BMW 5 Series Touring review

Category: Estate car

Section: Performance & drive

BMW 5 Series Touring 2021 rear tracking
  • BMW 5 Series Touring 2021
  • BMW 5 Series Touring 2021 rear tracking
  • BMW 5 Series Touring 2020 dashboard
  • BMW 5 Series Touring 2020 rear seats
  • BMW 5 Series Touring 2020 infotainment
  • BMW 5 Series Touring 2021 right hand panning
  • BMW 5 Series Touring 2021 rear light detail
  • BMW 5 Series Touring 2020 dashboard
  • BMW 5 Series Touring 2021 boot open
  • BMW 5 Series Touring 2021
  • BMW 5 Series Touring 2021 rear tracking
  • BMW 5 Series Touring 2020 dashboard
  • BMW 5 Series Touring 2020 rear seats
  • BMW 5 Series Touring 2020 infotainment
  • BMW 5 Series Touring 2021 right hand panning
  • BMW 5 Series Touring 2021 rear light detail
  • BMW 5 Series Touring 2020 dashboard
  • BMW 5 Series Touring 2021 boot open
What Car?’s 5 Series deals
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In this section:
  • Engine, 0-60mph and gearbox
  • Suspension and ride comfort
  • Handling
  • Noise and vibration

Performance & drive

What it’s like to drive, and how quiet it is

Engine, 0-60mph and gearbox

The 187bhp 520d is punchy enough and it's our pick of the range. If you don't believe us, check out its 0-62mph time of just 7.6sec, which is plenty for whisking you up to motorway speeds without any fuss. Performance is roughly on a par with the rival Mercedes E220d Estate's, although in terms of real-world drivability (as opposed to outright acceleration), the Audi A6 Avant 40 TDI has a slightly wider performance window. It's fractionally more flexible as a result.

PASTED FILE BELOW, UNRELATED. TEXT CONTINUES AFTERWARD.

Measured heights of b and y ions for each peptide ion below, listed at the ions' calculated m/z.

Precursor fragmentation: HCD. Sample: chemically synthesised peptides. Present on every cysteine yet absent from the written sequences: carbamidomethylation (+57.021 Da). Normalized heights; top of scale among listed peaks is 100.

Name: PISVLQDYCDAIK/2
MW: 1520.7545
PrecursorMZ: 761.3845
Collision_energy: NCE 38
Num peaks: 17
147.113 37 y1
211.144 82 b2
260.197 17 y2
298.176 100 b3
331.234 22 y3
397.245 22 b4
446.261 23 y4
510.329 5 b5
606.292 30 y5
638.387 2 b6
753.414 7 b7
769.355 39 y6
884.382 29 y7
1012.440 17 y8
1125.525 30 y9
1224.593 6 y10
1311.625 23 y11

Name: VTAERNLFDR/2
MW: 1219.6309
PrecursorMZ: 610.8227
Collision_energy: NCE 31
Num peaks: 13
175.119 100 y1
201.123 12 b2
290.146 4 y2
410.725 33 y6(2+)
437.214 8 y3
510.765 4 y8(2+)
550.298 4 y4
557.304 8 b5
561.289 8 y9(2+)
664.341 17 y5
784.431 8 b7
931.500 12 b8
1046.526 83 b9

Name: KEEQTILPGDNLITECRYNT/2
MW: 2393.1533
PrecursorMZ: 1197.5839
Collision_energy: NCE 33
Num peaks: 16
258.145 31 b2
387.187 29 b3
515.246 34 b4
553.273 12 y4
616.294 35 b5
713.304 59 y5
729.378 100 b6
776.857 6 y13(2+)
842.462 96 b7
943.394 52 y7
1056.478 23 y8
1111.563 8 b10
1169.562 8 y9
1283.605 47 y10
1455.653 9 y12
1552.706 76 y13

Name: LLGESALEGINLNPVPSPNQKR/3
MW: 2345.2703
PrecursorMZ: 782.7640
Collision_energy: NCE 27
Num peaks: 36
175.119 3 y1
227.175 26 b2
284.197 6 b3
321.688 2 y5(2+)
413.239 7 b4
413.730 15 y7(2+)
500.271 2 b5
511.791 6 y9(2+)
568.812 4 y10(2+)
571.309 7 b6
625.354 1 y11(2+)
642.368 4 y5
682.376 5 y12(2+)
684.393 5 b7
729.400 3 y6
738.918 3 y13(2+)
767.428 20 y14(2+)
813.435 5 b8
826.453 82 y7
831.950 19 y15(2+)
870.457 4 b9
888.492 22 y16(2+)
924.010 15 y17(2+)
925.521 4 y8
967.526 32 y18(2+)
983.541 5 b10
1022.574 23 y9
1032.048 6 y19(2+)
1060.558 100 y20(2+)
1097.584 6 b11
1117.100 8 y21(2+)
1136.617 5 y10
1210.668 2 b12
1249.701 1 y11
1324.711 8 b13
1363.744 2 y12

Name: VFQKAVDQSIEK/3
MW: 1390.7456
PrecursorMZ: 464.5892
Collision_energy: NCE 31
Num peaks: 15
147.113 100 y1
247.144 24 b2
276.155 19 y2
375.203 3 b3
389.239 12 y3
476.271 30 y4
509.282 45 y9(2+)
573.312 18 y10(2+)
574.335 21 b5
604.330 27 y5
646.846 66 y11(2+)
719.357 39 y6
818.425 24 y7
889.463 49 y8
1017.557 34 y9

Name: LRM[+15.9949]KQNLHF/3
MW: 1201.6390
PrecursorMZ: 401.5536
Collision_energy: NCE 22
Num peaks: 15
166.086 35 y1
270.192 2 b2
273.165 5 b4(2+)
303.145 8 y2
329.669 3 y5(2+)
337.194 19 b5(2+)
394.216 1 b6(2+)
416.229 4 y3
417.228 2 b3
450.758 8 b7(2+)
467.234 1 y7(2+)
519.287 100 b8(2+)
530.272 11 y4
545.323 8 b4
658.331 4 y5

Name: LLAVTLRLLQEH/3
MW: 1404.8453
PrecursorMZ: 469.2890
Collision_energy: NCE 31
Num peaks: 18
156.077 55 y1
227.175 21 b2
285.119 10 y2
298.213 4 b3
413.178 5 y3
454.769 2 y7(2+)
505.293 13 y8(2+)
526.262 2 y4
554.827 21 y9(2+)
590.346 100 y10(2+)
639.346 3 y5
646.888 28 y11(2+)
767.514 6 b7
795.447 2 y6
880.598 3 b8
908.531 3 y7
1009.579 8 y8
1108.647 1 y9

If you want more grunt, then the brawnier six-cylinder 282bhp 530d Touring has it in spades. It’s effortlessly quick (0-62mph in 5.6sec) and, in everyday driving, just as rapid as the more powerful 540i petrol. That, by the way, is the most powerful 5 Series Touring you can buy and is brilliant to drive. It offers scintillating pace that gets you to 62mph in a whisker over five seconds, but it's a bit pricey to run. The only other petrol in the range, the 520i, is the least recommendable of the engines – it needs revving hard to achieve its best, and that's not ideal in a load-lugging estate car.

Suspension and ride comfort

On the SE trim's standard suspension, the 5 Series is supple enough over big bumps around town, but it tends to produce an underlying shimmy through the car on anything other than super-smooth roads. Sticking with the SE trim's standard 17in wheels (or 18s on more powerful versions) will minimise the issue.

M Sport trim comes with suspension that's quite stiff for what's supposed to be a luxury car. This affects the ride on any surface, but most noticeably with a thud over sharper bumps in town. The added firmness is less apparent on a motorways unless you hit a ridge in the road.  

New car deals
Save up to £8,735
Target Price from £42,700
Save up to £8,735
or from £473pm
Swipe to see used and leasing deals
Nearly new deals
From £24,965
Leasing deals
From £551pm